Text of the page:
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First performed in 1817, Gioacchino Rossini’s La Cenerentola, a comical take on the Cinderella fairy tale, has been recast by the Washington National Opera as a ’50s retro farce. It’s a fun, sometimes witty, rendering of the old story, nicely souped-up with hot-colored vintage costumes and sets of a Dr. Seuss-like sensibility.
Mezzo-Soprano Sonia Ganassi, renown for her coloratura contralto, graces us with her unusual vocal abilities, moving through her lower register with supple ease and then bringing home gloriously rich high notes with power. Though she was momentarily drowned out by the orchestra in act one, she quickly found her feet and was in full voice until the end of the opera. Ganassi is a compelling presence on the stage and her instant yet innocent ardor for the Prince, who she meets first in disguise, is very believable.
The other linchpin of this production is Alfonso Antoniozzi as Don Magnifico, Cinderella’s cantankerous stepfather (as opposed to stepmother, one of several variations on the old theme). Antoniozzi gives a whopper of a performance, creating his comically disagreeable character with physical and vocal dexterity.Â He’s a riveting, precise, high-energy singer who adeptly uses his voice to convey his character’s mercurial personality. Many a scene turns on his ability to carry the plot and the silly mood — and he keeps it all fresh and fun.
No telling of Cinderella’s tale would be complete without the two evil stepsisters who scramble to get to the Ball. Clorinda is sung by Hoo-Ryoung Hwang and Tisbe by Ann McMahon Quintero. The pair look like they are having a great deal of fun making the sisters just as humorously despicable as possible, but these are nevertheless carefully crafted roles, well suited to the overall mood and energy of the production.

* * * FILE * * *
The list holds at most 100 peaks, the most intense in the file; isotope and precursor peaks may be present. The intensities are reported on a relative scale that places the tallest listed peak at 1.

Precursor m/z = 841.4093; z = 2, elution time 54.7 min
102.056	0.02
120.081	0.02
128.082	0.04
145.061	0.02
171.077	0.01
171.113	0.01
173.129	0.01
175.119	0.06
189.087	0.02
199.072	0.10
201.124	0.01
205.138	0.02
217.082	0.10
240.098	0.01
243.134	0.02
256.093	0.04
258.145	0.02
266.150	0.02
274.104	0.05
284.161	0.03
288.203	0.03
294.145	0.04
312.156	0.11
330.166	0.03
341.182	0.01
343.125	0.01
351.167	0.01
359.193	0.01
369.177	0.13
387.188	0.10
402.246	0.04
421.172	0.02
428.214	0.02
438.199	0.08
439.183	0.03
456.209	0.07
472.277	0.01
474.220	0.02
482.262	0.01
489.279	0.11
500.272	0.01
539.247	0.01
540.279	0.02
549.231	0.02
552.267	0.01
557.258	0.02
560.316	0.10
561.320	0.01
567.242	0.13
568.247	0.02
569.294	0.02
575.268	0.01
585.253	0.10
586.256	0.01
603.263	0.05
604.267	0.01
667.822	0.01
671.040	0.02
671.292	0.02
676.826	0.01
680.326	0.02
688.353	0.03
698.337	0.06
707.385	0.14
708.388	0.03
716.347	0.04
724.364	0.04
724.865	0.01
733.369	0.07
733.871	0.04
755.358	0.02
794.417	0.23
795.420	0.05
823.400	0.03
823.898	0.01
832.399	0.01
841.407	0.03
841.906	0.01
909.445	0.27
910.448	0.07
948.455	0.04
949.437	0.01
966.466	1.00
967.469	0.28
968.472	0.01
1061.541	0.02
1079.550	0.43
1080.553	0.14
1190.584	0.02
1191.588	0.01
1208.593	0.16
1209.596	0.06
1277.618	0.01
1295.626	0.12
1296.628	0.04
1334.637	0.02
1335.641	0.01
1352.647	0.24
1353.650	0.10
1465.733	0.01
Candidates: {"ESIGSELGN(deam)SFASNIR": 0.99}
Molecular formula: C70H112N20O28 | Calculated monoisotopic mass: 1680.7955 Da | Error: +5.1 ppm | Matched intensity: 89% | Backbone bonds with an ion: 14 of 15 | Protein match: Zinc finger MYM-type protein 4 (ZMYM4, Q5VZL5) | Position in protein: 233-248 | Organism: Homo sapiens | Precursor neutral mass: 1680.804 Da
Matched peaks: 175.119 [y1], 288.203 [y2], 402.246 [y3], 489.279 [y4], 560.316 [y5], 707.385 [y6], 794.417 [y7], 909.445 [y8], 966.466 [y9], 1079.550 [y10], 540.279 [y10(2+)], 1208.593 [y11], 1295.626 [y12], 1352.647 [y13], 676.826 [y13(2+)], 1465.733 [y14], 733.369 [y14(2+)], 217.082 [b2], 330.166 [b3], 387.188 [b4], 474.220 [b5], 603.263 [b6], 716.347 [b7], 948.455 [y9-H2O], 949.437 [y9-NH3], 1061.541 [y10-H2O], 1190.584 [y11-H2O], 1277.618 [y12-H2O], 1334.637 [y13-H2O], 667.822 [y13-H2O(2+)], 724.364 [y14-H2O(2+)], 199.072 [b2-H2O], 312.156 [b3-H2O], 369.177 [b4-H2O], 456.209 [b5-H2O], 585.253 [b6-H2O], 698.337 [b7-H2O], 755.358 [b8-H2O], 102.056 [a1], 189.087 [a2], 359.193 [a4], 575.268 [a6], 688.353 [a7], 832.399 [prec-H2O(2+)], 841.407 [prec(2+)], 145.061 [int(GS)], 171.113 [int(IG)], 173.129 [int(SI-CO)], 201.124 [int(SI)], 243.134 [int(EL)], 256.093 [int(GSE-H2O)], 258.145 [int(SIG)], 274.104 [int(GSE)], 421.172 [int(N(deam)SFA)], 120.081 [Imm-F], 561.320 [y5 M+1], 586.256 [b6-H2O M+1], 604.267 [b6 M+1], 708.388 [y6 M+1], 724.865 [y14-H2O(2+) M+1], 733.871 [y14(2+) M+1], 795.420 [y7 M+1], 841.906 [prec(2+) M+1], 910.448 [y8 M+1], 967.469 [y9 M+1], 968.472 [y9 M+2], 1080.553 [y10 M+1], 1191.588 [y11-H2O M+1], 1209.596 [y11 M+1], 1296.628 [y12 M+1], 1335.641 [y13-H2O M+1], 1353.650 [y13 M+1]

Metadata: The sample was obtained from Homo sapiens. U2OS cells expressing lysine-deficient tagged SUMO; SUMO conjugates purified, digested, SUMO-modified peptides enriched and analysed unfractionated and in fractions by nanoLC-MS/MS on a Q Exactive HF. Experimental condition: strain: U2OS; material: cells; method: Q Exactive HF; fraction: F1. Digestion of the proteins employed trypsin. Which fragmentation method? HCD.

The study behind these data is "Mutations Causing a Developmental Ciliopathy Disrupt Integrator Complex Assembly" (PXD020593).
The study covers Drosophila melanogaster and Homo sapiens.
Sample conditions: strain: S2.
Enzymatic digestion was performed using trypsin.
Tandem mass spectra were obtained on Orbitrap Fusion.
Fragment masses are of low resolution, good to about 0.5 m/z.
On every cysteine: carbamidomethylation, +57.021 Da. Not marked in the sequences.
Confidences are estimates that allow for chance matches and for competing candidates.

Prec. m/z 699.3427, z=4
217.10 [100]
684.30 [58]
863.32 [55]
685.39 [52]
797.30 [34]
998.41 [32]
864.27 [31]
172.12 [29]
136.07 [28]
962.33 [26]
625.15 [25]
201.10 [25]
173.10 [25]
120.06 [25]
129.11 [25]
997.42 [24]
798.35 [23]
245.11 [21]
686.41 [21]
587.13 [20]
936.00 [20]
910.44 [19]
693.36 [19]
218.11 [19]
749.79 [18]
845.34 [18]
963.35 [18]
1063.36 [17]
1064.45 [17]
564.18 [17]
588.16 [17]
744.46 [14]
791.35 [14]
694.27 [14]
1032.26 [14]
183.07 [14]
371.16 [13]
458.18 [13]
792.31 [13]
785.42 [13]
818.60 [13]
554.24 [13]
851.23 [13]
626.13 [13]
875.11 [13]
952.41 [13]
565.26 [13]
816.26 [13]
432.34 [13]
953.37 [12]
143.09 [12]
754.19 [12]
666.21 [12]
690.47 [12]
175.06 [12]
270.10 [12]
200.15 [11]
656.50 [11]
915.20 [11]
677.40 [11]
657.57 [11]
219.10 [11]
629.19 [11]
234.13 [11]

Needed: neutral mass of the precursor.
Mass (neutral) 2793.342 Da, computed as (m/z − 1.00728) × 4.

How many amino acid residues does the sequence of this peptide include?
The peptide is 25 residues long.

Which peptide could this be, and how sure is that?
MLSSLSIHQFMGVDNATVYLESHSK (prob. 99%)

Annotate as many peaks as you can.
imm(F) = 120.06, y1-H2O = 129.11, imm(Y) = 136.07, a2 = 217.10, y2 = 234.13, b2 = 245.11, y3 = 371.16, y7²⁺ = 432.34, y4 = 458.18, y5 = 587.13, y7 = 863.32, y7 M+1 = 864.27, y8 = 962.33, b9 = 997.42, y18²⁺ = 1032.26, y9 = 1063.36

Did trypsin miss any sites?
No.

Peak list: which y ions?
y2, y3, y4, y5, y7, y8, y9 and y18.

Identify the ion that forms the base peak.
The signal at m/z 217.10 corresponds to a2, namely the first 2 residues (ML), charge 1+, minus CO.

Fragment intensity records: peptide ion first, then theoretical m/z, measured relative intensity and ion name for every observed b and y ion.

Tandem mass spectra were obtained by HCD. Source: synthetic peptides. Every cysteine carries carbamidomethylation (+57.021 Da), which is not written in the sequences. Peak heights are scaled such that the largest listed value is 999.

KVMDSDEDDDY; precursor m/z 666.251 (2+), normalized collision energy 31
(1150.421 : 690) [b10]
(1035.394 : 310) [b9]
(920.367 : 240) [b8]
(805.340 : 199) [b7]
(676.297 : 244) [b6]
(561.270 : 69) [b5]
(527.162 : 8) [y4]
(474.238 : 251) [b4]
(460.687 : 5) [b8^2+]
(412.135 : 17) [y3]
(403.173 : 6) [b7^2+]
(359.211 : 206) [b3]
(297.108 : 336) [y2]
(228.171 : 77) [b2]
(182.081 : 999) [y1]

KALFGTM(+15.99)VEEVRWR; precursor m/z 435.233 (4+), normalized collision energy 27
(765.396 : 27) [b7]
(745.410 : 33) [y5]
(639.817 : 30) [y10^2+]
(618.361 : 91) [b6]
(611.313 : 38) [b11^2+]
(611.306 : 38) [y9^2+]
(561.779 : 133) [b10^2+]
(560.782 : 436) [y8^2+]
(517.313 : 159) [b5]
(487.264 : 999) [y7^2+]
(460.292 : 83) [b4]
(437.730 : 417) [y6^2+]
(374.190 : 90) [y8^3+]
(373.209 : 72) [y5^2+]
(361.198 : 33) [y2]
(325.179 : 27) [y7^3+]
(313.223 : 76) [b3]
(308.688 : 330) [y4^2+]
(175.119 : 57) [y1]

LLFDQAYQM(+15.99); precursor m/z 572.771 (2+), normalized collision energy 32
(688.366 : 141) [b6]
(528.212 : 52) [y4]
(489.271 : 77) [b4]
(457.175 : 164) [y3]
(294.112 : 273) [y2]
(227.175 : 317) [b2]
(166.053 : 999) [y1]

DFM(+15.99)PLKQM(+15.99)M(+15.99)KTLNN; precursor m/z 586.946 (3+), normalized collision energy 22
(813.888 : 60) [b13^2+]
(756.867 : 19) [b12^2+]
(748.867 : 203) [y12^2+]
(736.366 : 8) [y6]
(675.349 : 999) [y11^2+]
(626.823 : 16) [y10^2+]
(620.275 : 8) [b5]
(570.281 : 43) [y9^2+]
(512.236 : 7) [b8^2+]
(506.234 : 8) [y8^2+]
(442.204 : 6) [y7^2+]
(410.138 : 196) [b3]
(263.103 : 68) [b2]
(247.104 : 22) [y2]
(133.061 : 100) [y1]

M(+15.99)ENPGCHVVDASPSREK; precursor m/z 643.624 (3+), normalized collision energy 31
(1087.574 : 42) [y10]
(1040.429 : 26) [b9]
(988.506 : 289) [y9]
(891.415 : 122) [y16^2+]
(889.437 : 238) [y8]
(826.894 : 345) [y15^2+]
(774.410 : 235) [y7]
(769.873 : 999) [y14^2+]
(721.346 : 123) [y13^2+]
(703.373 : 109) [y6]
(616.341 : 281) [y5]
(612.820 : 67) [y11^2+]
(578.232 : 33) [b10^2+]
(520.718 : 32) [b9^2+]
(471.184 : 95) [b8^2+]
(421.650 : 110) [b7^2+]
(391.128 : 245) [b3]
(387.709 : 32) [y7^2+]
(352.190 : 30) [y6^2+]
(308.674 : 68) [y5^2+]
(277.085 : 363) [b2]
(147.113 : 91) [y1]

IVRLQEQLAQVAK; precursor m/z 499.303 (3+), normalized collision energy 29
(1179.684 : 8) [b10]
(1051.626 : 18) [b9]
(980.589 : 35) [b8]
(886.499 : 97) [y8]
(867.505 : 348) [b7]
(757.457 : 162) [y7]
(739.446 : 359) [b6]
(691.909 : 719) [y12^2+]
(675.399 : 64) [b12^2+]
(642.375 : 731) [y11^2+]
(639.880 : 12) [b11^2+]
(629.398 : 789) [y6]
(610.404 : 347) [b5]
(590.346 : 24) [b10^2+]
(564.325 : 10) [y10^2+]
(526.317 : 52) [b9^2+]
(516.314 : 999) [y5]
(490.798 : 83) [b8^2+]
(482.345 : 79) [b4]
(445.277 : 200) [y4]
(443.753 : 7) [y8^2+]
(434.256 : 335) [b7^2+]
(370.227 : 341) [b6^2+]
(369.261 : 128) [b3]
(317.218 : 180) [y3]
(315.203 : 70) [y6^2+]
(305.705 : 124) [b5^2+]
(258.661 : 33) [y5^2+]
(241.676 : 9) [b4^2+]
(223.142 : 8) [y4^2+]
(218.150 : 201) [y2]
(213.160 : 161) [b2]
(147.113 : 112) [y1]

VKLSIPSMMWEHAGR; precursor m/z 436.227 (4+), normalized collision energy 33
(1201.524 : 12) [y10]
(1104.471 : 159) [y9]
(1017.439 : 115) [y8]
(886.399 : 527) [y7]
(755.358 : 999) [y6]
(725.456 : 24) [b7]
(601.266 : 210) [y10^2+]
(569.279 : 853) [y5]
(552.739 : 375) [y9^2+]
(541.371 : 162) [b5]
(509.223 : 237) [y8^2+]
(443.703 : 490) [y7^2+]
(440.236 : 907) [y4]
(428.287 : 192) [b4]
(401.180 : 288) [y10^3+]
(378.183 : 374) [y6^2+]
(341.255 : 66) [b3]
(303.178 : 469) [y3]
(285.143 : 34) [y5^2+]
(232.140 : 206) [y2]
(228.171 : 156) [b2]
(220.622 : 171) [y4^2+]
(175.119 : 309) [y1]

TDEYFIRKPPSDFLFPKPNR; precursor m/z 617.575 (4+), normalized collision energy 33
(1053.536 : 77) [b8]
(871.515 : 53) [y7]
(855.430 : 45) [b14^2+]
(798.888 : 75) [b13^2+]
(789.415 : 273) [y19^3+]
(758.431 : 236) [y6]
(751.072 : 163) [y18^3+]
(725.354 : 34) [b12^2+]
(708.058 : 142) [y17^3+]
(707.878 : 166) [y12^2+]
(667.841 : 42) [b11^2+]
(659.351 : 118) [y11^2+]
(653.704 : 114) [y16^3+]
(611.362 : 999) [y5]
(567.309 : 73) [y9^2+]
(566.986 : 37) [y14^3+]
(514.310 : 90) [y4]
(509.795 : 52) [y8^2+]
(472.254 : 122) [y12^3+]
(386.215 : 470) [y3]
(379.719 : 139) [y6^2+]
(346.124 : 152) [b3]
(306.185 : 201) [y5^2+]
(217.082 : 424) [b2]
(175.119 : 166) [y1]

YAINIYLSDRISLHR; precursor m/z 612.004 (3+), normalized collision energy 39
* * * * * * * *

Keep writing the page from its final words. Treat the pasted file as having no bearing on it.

Simone Alberghini plays Dandini, the Prince’s valet, who swaps roles with the Prince to allow the real Royal the freedom to assess the marriagiablilty of the sisters undetected. Alberghini sings well and acts with energy, but seems to lack conviction in the role. Though he never misses a step or a note, he doesn’t quite convey the zany feel of this ’50s madness, coming across as a 19th century valet and confidante to the Prince, not the modern working man of the 20th century.
Similarly, the Prince, sung by tenor Jesus Garcia (except on April 9 and 10, when the role will be sung by Robert McPherson), seems like a fish out of water. His presence is much like his voice — elegant, unruffled, graceful. He’s regal in bearing, but not quite a match with the almost earthy tones of Ganassi and the noisy and robust goings-on in the Magnifico household. Yes, the Prince has to be princely, but in this rendition, he needs a bit of humor.
For those of you paying attention, some local gay talent appear as extras — known in the opera world as supernumeraries. Changing costumes and personas throughout the opera, these non-speaking performers fill out the crowd scenes and even get to appear in elegant drag in the final scene. Look closely: do you know that man in the cat-glasses?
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